At the heart of Mr. Eule’s novel Match Day, about three female medical students who go through the infamous residency match, is the concept of sacrifice. I think we female physicians, especially those of us with families, understand better than anyone what it means to make sacrifices. And as Match Day reminded me, so do their families. The novel describes in detail the sacrifices that women must make for the sake of their careers or for families which they might not even have started yet.
You can tell even without reading the back flap that Mr. Eule is a journalist because the novel is sprinkled with factoids about match day and residency. A lot of it was information I already knew (my class was the one that got punished by the results of the catastrophic urology match screw up), but some of it was new to me. Sometimes the book felt more like an expose on match day than a novel about three women, but either way, it was a very entertaining read. And now I can honestly say I know everything I ever wanted to know about the history of the residency match.
The scene that hit closest to home for me was when Rakhi, an intelligent young woman applying for internal medicine, is debating giving up her dream residency in order to be in a program closer to where her husband wanted to go to graduate school. Even though the rest of the book deals with more serious topics such as palliative care, this above all was the scene that brought tears to my eyes. Because when I submitted my match list for residency four years ago, it was not the one I had dreamed of. I gave up my dream residency for my other dream: to finally live with my husband. It was a sacrifice that I never regretted, but reading Rakhi’s familiar story brought back some bittersweet memories.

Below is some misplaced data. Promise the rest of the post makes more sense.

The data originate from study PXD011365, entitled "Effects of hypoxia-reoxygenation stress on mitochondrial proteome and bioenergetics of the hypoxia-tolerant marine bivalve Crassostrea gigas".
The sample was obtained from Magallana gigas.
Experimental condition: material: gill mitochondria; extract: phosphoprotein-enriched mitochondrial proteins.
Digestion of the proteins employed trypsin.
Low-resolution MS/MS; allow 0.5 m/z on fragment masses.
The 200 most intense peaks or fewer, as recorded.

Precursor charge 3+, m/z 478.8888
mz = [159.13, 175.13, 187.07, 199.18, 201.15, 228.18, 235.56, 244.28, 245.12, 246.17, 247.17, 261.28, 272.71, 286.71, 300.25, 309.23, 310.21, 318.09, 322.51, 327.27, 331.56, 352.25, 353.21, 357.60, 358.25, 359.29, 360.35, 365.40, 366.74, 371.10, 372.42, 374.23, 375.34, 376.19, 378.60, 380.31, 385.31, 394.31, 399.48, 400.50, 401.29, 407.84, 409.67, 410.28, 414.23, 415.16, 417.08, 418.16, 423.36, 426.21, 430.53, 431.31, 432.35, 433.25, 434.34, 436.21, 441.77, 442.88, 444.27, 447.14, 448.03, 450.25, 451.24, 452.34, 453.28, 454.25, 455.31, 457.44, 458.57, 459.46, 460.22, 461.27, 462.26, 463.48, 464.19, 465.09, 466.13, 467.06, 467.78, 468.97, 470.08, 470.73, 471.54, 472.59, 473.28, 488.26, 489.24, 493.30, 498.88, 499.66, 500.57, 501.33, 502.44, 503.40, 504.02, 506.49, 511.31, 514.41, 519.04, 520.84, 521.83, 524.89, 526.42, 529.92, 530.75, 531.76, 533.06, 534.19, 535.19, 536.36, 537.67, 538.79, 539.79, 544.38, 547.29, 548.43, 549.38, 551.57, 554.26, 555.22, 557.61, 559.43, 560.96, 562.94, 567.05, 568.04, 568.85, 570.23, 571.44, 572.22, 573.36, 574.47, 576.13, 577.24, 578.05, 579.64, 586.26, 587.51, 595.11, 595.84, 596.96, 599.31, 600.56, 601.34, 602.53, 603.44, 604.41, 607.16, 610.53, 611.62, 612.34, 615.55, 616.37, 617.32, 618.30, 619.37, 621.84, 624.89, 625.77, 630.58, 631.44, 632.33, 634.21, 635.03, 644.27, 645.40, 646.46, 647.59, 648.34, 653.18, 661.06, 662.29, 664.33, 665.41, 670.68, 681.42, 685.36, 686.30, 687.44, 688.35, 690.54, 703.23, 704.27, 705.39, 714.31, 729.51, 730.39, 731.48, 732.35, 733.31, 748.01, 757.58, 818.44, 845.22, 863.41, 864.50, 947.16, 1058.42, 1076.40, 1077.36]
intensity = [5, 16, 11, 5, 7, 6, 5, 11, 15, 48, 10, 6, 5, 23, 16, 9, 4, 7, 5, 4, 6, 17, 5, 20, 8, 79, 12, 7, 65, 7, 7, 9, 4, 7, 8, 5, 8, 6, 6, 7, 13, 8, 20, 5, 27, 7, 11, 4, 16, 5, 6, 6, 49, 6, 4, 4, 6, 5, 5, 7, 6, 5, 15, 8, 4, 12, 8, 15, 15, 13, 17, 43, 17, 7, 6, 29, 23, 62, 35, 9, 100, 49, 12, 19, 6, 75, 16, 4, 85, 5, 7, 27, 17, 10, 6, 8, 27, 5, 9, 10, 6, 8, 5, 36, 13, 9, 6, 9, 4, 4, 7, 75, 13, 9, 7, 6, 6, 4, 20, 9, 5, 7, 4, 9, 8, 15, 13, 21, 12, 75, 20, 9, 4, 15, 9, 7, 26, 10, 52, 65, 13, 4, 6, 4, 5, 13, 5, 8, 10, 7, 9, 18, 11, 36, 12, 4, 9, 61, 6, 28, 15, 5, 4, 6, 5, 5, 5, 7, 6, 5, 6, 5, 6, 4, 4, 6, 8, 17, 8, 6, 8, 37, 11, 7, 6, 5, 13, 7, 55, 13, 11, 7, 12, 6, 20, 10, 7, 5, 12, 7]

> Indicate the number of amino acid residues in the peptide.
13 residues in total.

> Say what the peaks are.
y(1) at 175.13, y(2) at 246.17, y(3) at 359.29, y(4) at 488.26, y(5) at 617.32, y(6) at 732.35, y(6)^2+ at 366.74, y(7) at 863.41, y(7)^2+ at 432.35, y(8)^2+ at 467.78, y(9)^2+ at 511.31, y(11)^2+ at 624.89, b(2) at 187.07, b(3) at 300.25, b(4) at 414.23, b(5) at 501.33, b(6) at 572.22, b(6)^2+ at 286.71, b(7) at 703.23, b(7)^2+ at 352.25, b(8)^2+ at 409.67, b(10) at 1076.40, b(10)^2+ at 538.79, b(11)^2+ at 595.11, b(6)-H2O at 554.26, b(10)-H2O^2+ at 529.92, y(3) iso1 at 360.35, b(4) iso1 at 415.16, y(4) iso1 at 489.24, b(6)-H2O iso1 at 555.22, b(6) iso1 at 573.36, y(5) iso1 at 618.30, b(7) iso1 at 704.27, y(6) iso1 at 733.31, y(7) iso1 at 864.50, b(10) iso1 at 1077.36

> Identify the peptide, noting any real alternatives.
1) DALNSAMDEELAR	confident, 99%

Unfortunately, as we all know, sacrifice does not end with match day. Intern year and residency, as the novel describes, is also filled with sacrifices. We give up our free time, our family life, and allow ourselves to be treated like dirt on the side of the road in order to realize our goal of becoming a physician. If you can get out of residency with your personal life intact, you can consider yourself lucky. One line that stuck in my head was about a surgery program that had a divorce rate of “over a hundred percent”, since one resident got divorced twice. You can’t make this stuff up.
The other highlight of the book was author himself. As a resident who is married to a man who isn’t in medicine, it fascinated me to get inside the head of a doctor’s husband. What’s it like to be Dr. and Mr.? How do they put up with us?? I only wish that Mr. Eule had dedicated more of the novel to himself, as the opportunities inside his own head were few and far between. But maybe that’s a topic for his next book.
I had the privilege of corresponding with Mr. Eule in the interest of asking some questions for the purpose of my review. I got a thrill out of the fact that his writing in the emails sounded exactly like his writing in the book. And what an incredibly nice guy, who clearly adores his physician wife. Here were some of the questions I asked him and his responses: